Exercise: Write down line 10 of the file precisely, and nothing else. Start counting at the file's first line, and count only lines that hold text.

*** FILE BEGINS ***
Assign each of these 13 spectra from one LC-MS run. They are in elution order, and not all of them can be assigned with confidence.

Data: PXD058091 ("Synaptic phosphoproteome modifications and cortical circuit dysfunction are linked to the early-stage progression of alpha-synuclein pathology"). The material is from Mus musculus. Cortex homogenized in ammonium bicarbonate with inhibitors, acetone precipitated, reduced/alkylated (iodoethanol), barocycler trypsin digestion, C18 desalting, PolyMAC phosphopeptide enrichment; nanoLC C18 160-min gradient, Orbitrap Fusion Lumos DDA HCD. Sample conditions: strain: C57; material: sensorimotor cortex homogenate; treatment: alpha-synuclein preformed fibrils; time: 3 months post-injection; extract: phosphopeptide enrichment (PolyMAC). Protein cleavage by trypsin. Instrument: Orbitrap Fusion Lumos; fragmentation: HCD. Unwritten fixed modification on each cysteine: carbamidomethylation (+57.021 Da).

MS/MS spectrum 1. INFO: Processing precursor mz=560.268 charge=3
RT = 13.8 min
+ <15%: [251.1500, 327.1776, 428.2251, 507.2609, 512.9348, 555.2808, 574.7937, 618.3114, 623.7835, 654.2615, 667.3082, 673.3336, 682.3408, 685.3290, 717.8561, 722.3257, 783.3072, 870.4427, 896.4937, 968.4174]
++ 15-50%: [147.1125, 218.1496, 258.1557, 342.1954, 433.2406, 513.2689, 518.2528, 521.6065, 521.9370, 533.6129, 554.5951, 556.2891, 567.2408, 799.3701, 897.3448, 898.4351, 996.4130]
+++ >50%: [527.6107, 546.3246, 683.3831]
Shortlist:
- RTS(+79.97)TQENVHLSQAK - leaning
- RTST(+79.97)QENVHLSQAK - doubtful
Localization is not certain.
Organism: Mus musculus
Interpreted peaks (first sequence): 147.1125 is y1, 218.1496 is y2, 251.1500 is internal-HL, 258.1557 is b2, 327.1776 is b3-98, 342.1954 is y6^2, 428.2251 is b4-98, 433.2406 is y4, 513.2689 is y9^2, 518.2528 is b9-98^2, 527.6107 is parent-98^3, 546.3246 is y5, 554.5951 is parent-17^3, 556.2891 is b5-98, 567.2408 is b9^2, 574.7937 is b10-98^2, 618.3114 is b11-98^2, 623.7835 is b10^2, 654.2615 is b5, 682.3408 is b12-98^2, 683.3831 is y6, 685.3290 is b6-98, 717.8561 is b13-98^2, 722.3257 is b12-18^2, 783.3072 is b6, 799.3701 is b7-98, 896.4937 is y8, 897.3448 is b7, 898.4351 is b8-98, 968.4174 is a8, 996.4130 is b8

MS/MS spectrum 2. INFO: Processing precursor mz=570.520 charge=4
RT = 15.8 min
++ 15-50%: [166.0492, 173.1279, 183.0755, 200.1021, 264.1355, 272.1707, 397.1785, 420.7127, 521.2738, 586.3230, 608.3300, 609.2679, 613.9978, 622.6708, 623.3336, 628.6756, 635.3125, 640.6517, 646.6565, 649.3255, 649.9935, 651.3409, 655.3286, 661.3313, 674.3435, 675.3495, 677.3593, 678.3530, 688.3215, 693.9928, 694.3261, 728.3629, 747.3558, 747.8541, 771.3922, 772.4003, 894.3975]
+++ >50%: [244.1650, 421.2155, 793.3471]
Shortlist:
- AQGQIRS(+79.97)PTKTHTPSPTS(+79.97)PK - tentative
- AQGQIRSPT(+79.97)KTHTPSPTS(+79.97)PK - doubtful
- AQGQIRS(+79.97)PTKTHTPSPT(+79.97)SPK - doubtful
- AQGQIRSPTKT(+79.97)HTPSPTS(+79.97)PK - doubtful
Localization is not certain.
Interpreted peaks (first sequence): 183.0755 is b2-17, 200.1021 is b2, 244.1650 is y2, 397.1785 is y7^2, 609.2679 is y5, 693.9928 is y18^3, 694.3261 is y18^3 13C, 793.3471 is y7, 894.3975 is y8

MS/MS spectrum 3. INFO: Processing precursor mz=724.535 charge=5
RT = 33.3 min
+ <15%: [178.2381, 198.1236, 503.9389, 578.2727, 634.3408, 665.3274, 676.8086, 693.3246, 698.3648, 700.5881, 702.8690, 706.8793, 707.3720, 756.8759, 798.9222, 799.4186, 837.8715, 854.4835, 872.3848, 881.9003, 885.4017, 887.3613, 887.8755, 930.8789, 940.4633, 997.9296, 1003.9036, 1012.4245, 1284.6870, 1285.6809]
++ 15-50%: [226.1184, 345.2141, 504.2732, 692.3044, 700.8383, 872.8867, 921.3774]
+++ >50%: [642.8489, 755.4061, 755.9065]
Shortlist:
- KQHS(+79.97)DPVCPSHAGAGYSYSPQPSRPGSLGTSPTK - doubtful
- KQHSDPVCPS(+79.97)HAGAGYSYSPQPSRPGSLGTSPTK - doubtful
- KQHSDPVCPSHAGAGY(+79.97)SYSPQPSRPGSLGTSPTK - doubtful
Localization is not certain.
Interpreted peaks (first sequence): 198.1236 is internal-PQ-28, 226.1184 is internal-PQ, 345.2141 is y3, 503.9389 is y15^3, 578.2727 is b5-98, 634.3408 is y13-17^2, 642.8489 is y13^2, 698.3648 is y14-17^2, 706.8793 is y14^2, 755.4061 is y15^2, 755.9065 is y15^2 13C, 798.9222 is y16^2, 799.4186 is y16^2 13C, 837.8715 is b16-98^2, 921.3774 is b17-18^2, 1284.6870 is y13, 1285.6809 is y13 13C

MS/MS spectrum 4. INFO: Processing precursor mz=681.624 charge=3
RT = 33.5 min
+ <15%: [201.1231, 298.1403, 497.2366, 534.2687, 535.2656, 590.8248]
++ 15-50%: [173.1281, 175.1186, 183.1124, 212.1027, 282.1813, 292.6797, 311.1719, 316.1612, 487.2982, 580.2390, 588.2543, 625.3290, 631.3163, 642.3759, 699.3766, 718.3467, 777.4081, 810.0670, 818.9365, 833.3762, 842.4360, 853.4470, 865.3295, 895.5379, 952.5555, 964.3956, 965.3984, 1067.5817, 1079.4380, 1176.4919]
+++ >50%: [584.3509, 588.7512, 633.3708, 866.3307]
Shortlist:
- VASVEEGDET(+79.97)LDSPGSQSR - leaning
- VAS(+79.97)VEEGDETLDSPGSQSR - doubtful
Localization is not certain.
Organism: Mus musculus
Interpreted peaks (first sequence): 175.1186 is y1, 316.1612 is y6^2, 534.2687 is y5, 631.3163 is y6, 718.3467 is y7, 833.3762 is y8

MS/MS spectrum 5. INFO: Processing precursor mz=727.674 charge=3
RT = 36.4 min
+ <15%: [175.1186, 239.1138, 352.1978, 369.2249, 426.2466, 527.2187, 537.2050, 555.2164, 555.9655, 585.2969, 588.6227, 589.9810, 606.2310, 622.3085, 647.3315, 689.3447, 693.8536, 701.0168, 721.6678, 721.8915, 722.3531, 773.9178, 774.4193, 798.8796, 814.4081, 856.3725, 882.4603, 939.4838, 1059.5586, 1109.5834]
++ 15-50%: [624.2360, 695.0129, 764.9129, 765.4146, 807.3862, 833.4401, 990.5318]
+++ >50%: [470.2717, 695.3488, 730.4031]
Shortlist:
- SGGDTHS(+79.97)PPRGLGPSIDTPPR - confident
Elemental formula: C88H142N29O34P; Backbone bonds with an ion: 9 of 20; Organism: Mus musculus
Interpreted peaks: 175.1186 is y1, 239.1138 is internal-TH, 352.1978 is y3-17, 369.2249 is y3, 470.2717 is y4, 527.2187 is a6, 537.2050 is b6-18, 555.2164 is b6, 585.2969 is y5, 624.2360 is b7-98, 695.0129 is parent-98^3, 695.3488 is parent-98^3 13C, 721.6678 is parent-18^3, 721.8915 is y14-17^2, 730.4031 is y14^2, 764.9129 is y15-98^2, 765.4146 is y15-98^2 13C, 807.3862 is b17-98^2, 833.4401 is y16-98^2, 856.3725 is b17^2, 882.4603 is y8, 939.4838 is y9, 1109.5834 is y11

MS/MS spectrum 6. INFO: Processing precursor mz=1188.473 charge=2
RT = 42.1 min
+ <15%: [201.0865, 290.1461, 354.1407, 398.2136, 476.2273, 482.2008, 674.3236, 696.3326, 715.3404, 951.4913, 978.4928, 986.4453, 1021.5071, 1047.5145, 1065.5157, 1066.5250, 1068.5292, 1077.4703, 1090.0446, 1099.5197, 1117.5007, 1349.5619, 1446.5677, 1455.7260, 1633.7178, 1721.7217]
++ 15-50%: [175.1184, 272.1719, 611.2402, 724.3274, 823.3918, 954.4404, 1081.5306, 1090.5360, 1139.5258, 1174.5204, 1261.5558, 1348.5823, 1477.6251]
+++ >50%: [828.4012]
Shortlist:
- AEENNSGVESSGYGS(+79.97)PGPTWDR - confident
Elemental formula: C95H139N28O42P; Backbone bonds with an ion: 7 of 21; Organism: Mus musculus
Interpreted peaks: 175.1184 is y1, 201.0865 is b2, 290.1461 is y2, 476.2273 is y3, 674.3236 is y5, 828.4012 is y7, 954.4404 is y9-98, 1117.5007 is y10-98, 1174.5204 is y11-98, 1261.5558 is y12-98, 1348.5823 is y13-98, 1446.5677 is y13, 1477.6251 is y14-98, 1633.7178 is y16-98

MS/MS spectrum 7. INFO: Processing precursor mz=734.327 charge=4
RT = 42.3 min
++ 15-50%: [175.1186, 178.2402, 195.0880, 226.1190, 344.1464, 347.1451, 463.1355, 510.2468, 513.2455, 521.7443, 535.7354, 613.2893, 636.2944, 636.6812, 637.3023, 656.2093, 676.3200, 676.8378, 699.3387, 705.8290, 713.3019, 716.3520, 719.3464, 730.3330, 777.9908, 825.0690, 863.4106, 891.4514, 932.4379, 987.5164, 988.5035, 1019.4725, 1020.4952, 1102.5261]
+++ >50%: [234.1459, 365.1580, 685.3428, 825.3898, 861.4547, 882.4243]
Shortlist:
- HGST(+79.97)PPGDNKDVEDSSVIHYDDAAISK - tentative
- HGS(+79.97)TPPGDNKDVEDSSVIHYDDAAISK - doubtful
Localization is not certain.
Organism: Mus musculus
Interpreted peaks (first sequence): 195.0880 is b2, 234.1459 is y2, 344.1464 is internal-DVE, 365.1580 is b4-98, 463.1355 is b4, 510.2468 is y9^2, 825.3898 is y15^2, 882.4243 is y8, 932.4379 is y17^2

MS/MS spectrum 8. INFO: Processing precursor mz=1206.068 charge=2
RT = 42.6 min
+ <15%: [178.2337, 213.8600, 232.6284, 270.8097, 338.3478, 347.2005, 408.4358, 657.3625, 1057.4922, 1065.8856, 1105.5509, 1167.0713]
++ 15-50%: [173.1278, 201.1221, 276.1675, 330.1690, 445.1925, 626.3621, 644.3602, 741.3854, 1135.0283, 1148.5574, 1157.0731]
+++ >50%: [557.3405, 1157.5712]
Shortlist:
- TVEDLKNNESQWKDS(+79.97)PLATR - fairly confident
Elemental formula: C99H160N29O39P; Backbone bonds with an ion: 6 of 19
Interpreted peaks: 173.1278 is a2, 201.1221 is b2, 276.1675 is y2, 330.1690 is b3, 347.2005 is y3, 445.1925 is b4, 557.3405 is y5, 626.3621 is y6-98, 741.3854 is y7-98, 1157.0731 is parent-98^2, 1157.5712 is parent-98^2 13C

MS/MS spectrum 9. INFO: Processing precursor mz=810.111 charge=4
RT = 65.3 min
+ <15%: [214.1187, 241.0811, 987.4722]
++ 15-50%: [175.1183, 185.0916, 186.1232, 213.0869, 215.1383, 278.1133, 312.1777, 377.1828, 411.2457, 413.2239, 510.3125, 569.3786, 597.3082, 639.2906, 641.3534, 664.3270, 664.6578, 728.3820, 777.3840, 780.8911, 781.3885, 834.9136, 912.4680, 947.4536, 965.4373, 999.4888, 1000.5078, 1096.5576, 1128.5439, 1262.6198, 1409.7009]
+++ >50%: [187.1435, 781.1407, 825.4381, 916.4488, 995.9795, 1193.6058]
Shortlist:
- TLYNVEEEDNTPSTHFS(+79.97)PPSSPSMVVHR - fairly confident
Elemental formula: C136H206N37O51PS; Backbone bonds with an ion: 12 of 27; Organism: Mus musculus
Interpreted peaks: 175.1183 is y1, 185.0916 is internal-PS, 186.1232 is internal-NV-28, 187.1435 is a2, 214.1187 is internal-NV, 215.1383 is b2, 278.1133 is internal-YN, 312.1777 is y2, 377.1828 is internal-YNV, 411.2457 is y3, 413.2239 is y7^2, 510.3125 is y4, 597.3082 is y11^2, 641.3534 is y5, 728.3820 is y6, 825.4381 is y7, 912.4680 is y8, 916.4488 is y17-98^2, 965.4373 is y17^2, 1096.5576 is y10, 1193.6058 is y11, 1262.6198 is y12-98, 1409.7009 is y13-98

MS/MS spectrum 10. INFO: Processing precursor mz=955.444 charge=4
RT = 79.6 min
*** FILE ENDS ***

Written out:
- RTST(+79.97)QENVHLSQAK - doubtful